Wednesday marked the fifth anniversary of the Miracle on the Hudson.
On January 15, 2009, US Airways Flight 1549 took off from LaGuardia Airport in New York City. Suddenly, the plane struck a flock of geese and lost engine power. The pilot “Sully” Sullenberger, made an emergency landing in the Hudson River, saving the lives of all 155 passengers.
Following the incident, the Federal Aviation Administration instructed airports across the country to do something about bird populations around their property. The NBC10 Investigators uncovered however that the number of reported bird strikes has increased dramatically at Philadelphia International Airport.
In the years following the “Miracle,” 731 bird strikes have been reported. In the five years before the miracle, only 317 bird strikes were reported. At 131%, it’s the sharpest increase of reported bird strikes in the country.
NBC10 presented those numbers to Keith Brune, Philly International’s deputy director. Brune insisted that the sharp increase is due to the fact that bird strikes are now reported much more often than they were five years ago.
“We do everything possible to make it unpalatable for birds or wildlife to hang out here,” said Brune.
Philadelphia International has two biologists who track bird populations within five miles of the airport. They also have a staff of 35 people who patrol the airfield and perimeter. The staff members use several tactics to scare off birds, including shooting flare guns.
However, NBC10’s Chris Cato still spotted plenty of birds around or on airport property on Wednesday. In less than an hour, a hawk was spotted circling in the same area where planes were landing, Canada geese were seen swimming near the airport and a flock of small black birds were perched on the fence just beyond the runway.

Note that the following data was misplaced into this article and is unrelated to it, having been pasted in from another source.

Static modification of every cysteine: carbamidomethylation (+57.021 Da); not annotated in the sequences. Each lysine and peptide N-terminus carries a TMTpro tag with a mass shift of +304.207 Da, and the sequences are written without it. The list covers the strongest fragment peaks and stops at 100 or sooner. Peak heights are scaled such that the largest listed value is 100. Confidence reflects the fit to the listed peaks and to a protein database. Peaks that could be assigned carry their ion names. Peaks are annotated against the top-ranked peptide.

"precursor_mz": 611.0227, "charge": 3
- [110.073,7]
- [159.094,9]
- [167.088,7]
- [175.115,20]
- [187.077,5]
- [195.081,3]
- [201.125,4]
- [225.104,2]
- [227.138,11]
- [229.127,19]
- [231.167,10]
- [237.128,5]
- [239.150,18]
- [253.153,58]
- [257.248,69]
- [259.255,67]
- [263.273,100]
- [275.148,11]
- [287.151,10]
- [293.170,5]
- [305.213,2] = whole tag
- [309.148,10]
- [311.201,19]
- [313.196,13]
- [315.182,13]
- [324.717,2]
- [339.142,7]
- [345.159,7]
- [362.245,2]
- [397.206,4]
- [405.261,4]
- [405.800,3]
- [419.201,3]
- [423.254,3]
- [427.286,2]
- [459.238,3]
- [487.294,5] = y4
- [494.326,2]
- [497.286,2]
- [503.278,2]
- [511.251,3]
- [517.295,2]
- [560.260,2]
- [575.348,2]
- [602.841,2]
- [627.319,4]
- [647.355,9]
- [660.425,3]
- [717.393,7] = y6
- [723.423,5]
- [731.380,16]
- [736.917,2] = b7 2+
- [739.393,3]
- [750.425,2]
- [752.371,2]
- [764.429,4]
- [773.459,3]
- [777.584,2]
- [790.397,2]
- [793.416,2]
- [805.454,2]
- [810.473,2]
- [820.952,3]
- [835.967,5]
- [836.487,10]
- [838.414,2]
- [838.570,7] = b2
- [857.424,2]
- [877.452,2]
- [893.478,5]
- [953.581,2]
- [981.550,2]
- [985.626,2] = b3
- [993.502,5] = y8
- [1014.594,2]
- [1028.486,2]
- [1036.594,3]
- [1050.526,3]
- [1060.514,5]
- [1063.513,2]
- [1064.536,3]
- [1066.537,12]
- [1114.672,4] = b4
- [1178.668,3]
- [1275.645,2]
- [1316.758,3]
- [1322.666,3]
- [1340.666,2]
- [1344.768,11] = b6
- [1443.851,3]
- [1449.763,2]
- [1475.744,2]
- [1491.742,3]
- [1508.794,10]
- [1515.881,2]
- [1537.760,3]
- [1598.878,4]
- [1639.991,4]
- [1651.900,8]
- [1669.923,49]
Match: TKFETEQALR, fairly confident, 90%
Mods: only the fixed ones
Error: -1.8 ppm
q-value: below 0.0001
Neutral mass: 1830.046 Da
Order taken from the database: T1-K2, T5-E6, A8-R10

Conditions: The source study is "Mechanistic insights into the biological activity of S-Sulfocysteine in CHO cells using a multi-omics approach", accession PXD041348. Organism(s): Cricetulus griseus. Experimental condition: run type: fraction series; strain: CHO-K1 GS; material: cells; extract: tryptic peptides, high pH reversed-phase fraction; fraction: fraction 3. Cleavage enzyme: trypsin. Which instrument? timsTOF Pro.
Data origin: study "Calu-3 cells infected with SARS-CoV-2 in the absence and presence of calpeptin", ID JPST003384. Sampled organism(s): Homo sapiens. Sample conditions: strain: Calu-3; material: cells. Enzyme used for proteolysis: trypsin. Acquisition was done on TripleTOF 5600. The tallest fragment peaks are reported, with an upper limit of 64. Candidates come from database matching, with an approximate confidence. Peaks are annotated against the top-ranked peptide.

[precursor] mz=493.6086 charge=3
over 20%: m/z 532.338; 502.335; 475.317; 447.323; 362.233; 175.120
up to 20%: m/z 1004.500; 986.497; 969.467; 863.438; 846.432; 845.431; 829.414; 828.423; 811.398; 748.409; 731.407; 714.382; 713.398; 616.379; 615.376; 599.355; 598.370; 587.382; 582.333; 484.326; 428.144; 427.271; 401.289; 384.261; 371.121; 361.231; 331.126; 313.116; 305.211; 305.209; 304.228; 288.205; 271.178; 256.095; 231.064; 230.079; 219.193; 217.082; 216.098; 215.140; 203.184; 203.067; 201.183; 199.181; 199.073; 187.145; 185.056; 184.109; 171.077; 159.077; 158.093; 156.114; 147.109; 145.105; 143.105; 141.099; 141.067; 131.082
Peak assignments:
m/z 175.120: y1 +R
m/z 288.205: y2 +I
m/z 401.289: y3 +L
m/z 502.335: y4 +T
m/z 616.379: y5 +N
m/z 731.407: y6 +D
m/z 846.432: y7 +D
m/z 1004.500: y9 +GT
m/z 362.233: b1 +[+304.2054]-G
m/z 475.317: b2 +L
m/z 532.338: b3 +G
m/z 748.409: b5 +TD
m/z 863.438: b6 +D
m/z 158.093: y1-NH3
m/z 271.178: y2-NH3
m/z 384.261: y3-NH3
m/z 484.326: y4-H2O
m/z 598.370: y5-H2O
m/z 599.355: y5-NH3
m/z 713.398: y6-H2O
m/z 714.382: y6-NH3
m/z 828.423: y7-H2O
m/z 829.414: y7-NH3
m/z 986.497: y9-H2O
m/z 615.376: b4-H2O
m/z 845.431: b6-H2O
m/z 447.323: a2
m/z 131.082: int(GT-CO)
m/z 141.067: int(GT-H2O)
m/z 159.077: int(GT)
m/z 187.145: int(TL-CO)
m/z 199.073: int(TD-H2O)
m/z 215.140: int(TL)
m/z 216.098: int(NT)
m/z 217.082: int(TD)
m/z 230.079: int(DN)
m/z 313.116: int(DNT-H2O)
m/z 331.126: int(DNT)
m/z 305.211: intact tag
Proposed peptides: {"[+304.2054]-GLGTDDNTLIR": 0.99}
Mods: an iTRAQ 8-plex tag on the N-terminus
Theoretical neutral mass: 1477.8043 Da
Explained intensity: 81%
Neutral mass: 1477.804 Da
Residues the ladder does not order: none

Brune says studies have shown that the bird population on airport property has actually decreased but that there’s not much they can do about birds beyond their fence line.
“We’re doing virtually everything we can short of putting some sort of big dome over our airport,” he said.
The FAA mandated airports are responsible for bird activity within a five mile radius of their facility.
“If we do identify areas where there are potential hazards we will try to work with those respectful landowners to help them with their problem, which in effect helps us,” Brune said.
The FAA vowed to crack down on airports that are not being proactive about reducing bird strikes. NBC10 asked FAA officials for their assessment of Philly International’s bird management strategy. The FAA refused to comment on this however.
The FAA’s latest inspection report of PHL does not mention bird activity or bird strikes.